Article first published as Book Review: ‘Hand of Chaos’ by J. Hamlet on Blogcritics.
“Hand of Chaos” by J. Hamlet is a dark fantasy novel written in present day. The main character Anna Wei is a cynical girl who for sure has a drinking problem. Hamlet describes Anna as having dysfunctional relationships and has coping mechanisms for her coping mechanisms. That pretty much says it all for Anna. With her history of one night stands and tons of hangovers, her personal life is pretty much one that doesn’t involved any type of commitment when it comes to relationships.
Anna also possesses arcane powers and with that, she works as part of a team for a clandestine government which she has to keep a secret. This secret professional life of hers proves to be hard when trying to lead a normal social life, having to make up stories about her day job as being a financial analysis for the government.
When I began reading “Hand of Chaos” it picked up well and lead right into character development. I really was digging Anna, even with all her dysfunction. I was able to relate to Anna in a big way, even though I don’t have any magical powers or lead a super secret life trying to save the world from meta-destruction. But Anna is just a regular person with commitment issues.
Just a touch on the theology portion of the book; Hamlet has created a fictional religion so to speak and “God” as most know him in real life is not the same as portrayed in the book. Those who are open minded will learn by reading “Hand of Chaos” that Hamlet has presented the “Churchies” and “Bible-thumpers” as groups with their own meta-powers with their own intentions. With this being said, there is reason behind this. Once must have an open mind to fully understand this particular aspect of the book, it is a crucial part of the story. If one is sensitive to religious overtones and cannot separate the fictional aspect may want to bypass this book. I personally thought it was brilliant and quite funny. (my God has a sense of humor)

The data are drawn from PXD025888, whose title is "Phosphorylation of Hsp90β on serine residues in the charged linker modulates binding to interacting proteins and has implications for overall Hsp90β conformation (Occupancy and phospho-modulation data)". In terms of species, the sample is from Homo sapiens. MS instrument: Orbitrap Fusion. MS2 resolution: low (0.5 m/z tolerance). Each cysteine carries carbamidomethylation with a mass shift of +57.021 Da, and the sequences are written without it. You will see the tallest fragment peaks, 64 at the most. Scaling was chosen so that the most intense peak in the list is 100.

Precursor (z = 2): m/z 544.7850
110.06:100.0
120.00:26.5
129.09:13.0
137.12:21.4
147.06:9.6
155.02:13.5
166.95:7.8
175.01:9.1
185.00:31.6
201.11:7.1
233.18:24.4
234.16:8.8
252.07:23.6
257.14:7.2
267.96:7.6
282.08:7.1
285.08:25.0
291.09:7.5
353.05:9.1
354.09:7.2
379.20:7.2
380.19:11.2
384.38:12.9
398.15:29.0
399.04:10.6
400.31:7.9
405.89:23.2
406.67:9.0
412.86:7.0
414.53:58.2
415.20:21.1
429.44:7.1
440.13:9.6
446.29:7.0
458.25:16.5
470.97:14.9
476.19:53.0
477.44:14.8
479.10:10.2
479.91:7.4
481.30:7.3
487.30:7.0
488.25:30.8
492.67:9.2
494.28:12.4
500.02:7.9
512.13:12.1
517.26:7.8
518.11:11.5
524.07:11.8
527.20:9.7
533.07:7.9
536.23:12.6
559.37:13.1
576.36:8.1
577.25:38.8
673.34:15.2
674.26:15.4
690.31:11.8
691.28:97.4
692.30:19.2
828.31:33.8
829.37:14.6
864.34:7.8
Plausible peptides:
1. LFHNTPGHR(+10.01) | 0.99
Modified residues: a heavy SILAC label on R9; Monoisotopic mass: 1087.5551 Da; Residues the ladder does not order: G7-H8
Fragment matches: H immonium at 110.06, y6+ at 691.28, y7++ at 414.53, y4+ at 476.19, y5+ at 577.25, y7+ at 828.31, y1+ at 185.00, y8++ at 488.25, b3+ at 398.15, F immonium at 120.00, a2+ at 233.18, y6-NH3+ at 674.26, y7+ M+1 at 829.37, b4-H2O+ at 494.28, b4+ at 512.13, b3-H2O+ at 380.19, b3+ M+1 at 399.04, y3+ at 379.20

In the fantasy world, I often find that authors write their own worlds and sometimes in a hard to understand language. I did not find this to be true for “Hand of Chaos.” Hamlet has written in plain English that was easy to understand. I am not a huge reader of fantasy so with that being said; I appreciated this more than anything. I was able to keep up and stay interested throughout.
The more I tend to read fantasy; I find myself with a clear understanding that it is not my preferred genre. “Hand of Chaos” has a hand full of different creatures that I personally had a hard time comprehending. I chalk this up to being my own personal stupidity when it comes to the fantasy world in general. The most impressive part for me was that I was able to keep up. I wouldn’t go as far as saying that my mind is “simple” however I don’t really find it enjoyable to have to think so hard when I read, I much rather watch it as a movie instead. I have to say that being able to process the creatures involved with a fantasy novel is a trait that one must possess in order to fully fall in love with the story. Fantasy lovers have this trait where as I do not. This is by no fault of the author of course!
“Hand of Chaos” by J. Hamlet really grabbed my attention with the action packed mission Anna and her crew was on. Flawed, supporting characters made the story even better with their colorful personalities. I can honestly recommend this book to lovers of a good, dark fantasy. I truly believe that hard core fantasy readers will enjoy “Hand of Chaos” as much, if not more than I did. 4 stars!
Hand of Chaos: Chaos Theology, Vol. 1
Reviewed by Savannah Mae for Say What? Savannah Mae (3/14)